# Even More Induction

1. Jun 23, 2008

### Moridin

1. The problem statement, all variables and given/known data

Show that

$$\forall n \in \mathbb{N}: 3^{n} \geq n^{3}$$

3. The attempt at a solution

(1) Show that it is true for n = 1:

$$3^{1} \geq 1^{3}$$

(2) Show that if it is true for n = p, then it is true for n = p + 1:

Assume that $$3^{p} \geq p^{3}$$

Now,

$$3^{p+1} = 3 \cdot 3^{p} = 3^{p} + 3^{p} + 3^{p}$$

$$(p+1)^{3} = p^{3} + 3p^{2} + 3p + 1$$

Given our assumption, we know that if it could be demonstrated that

$$3^{p} + 3^{p} \geq 3p^{2} + 3p + 1$$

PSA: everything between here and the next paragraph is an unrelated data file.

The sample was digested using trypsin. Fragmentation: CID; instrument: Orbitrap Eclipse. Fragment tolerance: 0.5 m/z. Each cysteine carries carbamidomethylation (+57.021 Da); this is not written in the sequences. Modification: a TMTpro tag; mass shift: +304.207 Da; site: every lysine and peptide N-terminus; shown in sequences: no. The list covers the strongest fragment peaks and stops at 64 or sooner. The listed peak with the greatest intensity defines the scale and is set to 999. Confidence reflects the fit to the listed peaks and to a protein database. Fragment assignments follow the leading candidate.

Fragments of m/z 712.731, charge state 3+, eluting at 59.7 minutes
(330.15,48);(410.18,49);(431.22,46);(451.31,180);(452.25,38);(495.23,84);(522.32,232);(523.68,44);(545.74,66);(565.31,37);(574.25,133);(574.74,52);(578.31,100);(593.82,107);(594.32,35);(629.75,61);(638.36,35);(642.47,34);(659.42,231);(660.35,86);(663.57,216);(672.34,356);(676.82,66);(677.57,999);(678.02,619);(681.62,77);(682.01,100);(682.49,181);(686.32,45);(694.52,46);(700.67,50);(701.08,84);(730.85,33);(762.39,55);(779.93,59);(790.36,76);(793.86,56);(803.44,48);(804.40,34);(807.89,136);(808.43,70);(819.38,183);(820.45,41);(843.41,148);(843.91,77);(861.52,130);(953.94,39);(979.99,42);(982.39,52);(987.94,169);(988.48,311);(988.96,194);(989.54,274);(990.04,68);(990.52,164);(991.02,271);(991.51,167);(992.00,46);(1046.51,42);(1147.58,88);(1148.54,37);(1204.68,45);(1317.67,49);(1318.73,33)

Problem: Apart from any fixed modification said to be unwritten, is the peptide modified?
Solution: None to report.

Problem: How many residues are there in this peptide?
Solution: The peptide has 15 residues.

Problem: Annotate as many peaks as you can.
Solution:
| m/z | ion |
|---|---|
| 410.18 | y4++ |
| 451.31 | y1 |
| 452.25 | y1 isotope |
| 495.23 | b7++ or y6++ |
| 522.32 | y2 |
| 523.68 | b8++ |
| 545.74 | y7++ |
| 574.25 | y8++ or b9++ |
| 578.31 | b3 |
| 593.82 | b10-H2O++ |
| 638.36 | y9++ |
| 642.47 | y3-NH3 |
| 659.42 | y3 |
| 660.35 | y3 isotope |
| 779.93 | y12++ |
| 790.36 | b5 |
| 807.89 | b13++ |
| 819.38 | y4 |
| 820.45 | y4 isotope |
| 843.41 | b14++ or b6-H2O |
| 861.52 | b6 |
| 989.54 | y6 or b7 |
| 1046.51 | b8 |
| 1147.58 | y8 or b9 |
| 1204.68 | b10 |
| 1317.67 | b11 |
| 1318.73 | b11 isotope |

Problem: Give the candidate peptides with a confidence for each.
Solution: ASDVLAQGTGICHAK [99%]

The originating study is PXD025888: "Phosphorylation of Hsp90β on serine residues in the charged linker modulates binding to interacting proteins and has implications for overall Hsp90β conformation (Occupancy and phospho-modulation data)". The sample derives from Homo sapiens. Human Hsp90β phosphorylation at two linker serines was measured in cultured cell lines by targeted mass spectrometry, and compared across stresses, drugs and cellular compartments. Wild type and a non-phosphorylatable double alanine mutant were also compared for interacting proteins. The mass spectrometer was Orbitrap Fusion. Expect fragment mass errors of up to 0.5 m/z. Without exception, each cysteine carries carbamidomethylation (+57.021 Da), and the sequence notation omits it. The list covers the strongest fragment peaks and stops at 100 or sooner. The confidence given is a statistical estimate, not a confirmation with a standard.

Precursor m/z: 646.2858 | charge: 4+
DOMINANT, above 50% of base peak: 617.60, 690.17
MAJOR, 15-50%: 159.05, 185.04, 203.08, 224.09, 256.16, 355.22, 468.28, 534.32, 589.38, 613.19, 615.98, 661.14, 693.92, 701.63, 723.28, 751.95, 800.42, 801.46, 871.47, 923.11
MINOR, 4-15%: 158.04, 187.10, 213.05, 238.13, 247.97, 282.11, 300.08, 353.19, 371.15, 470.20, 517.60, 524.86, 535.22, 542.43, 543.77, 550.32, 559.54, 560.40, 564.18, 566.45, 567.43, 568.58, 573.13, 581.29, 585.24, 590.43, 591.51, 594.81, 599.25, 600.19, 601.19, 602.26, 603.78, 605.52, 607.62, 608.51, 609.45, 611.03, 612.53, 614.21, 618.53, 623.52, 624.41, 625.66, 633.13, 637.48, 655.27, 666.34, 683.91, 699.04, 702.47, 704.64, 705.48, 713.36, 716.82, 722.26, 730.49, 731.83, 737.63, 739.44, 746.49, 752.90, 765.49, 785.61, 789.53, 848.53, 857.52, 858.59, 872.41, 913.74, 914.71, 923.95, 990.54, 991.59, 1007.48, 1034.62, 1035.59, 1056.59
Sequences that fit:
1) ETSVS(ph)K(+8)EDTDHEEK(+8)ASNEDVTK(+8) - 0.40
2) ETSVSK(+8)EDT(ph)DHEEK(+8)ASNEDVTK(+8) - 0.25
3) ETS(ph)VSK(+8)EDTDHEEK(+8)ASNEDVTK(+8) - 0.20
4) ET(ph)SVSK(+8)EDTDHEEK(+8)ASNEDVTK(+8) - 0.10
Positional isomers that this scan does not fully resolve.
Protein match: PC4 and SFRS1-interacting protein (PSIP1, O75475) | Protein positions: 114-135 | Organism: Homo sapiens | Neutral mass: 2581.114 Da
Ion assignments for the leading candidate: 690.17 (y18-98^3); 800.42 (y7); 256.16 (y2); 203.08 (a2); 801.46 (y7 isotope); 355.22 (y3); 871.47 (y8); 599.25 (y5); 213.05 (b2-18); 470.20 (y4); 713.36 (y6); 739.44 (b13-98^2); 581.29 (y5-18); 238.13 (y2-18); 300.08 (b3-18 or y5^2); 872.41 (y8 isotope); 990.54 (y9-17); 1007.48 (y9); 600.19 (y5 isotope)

then we are done. From here, I'm not sure how to proceed. Should I pull some moves from analysis and argue that certain functions grow faster than others above a certain n? The last inequality is also a stronger criteria, but does not apply to p = 1 or p = 2, since 3^{p} was larger than p^{3}.

2. Jun 23, 2008

### dynamicsolo

Why not just compare

$$3^{p} + 3^{p} + 3^{p}$$

term-by-term with

$$p^{3} + 3p^{2} + (3p + 1)$$ ?

You've assumed

$$3^{p} \geq p^{3}$$

and, beyond some low value of p,

$$3^{p} \geq 3p^{2}$$

and

$$3^{p} \geq 3p+1$$.

EDIT: the last two inequalities only fail for p = 1, but you've already shown that the proposed inequality works there. As for showing that the inequalities work for p>= 2,
how about taking log base 3 of both sides?

Last edited: Jun 23, 2008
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